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February 3, 2005
TNR: Democratic Response To SOTU Bland, Indistinct

Inspired by our interview of Peter Beinart this evening on the Hugh Hewitt show, I decided to take a read through The New Republic to find out what the center-left has to say about the speeches last night by George Bush and the tag-team of Nancy Pelosi and Harry Reid. I expected a defense of the Democratic response similar to that Beinart offerd Mitch and I in our interview -- that the two minority leaders had offered a serviceable if unspectacular counterpoint to Bush's "misleading" rhetoric on just about every topic.

Instead, Michael Crowley writes a significant critique of both Pelosi and Reid along the same lines I wrote last night after their delivery of the Democratic response. Crowley refuses to tow the party line and scolds the Democrats for their vacuous, predictable ambiguity (subscription required):

That congressional Democrats are still struggling to find their voice was plainly evident in last night's Democratic response by Harry Reid and Nancy Pelosi. The Democratic leaders offered neither a clear vision for their party nor particularly effective counterattacks on the president's agenda. Instead, as is the party's wont, they delivered a bland mishmash of familiar, indistinct ideas. Compared to President Bush's symphonic rhetoric about freedom and democracy and the social compact between generations, the Democrats sounded like a high-school marching band.

Take Reid's discussion of domestic policy. ... This is the sort of cluttered checklist you'd expect at a local candidates' forum, not during a prime-time address. Then again, when Reid tried to be more grandiose, the effects were even more distressing. Apparently seeking to harness some of the world-historical majesty of Bush's speech, Reid invoked the post-World War II rebuilding of Europe and proclaimed, "We need ... a Marshall Plan for America." That's not only a kooky formulation--akin to saying we need a foreign policy toward ourselves--it also wrongheadedly implies a zero-sum choice between building democracy abroad and funding domestic priorities.

Crowley found Reid's manner even more off-putting than I did; I actually thought that Reid came across more pleasantly than his predecessor, Tom Daschle, did last year. He chastises Reid for laconically moving through the same tired litany of Democratic generalities, and found Reid's story about a Searchlight boy struck an odd note:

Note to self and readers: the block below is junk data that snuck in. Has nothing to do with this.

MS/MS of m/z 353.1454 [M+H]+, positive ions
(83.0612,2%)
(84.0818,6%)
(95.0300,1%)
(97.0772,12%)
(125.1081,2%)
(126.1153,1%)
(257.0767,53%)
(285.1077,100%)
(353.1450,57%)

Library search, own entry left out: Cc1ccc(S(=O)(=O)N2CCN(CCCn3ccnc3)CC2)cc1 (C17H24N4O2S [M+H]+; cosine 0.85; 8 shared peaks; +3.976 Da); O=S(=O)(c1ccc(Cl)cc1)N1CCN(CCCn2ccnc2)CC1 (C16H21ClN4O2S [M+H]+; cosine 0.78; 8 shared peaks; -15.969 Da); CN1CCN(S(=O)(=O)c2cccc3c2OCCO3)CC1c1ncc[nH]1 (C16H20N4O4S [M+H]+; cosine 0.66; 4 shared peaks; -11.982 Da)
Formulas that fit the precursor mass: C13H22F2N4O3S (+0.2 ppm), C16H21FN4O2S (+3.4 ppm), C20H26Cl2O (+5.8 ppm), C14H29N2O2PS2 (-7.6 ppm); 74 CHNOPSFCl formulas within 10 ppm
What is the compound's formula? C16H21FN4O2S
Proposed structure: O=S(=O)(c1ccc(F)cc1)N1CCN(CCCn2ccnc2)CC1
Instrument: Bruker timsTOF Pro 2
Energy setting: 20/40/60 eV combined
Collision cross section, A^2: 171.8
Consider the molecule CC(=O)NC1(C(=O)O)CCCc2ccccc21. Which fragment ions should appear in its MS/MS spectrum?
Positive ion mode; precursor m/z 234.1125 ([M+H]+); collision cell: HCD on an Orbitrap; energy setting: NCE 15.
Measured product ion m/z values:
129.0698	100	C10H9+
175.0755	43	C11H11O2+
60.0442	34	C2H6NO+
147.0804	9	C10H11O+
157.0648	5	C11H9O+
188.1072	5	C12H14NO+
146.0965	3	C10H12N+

Had he spent less time ticking off issues like education and health care in forgettable fashion Reid might have issued a stinging refutation of the way Bush exaggerates the alleged crisis the system faces. And instead of telling a cornball story about a boy from his hometown with a skateboard, why not share the powerful story of some old lady who depends on Social Security to survive--and then vow into the camera that Democrats will always ensure that Social Security will be there for the seniors of future generations?

I found that story odd, too. Why does a politician who gets his first real shot at a national TV audience try to connect with the nation by telling a story where he's the hero? Does America really need yet another Democratic egotist for a leader, or does Reid think that the Democrats should clone John Kerry?

Crowley considered Pelosi a mild improvement, an analysis with which I thoroughly disagree. He focuses on Pelosi's arguments, which he claims were marginally better and somewhat more specific, but her delivery, like last year, completely overshadowed her rhetoric. Both Crowley and Beinart make a point of noting that following a SOTU speech is impossible to make memorable, but in Pelosi's case, they're sorely mistaken. Her face, last year and this, was a rictus of either terror or Botox, and her words slid out her grimacing mouth as if they were greased. Quite frankly, I became so riveted by the display that her cliches on Iraq, which Crowley duly notes, mattered little to the performance. She could have read the collected works of Edward Bulwer-Lytton and the spectacle would still have had its macabre fascination.

I understand the challenge of following the spectacle of a SOTU speech. What I don't understand is why with orators like Barack Obama in their midst who have proven their ability to connect with American voters, the Democrats insist on standing on tradition and putting these two stiffs on national TV and radio, and then arming them with the most listless recitation of standard Democratic pablum imaginable. If the Democrats intend on capturing the minds and spirit of the American people, they have to do much better than Pelosi, Reid, and the tired old generalities they used last night.

Sphere It Digg! View blog reactions
Posted by Ed Morrissey at February 3, 2005 9:10 PM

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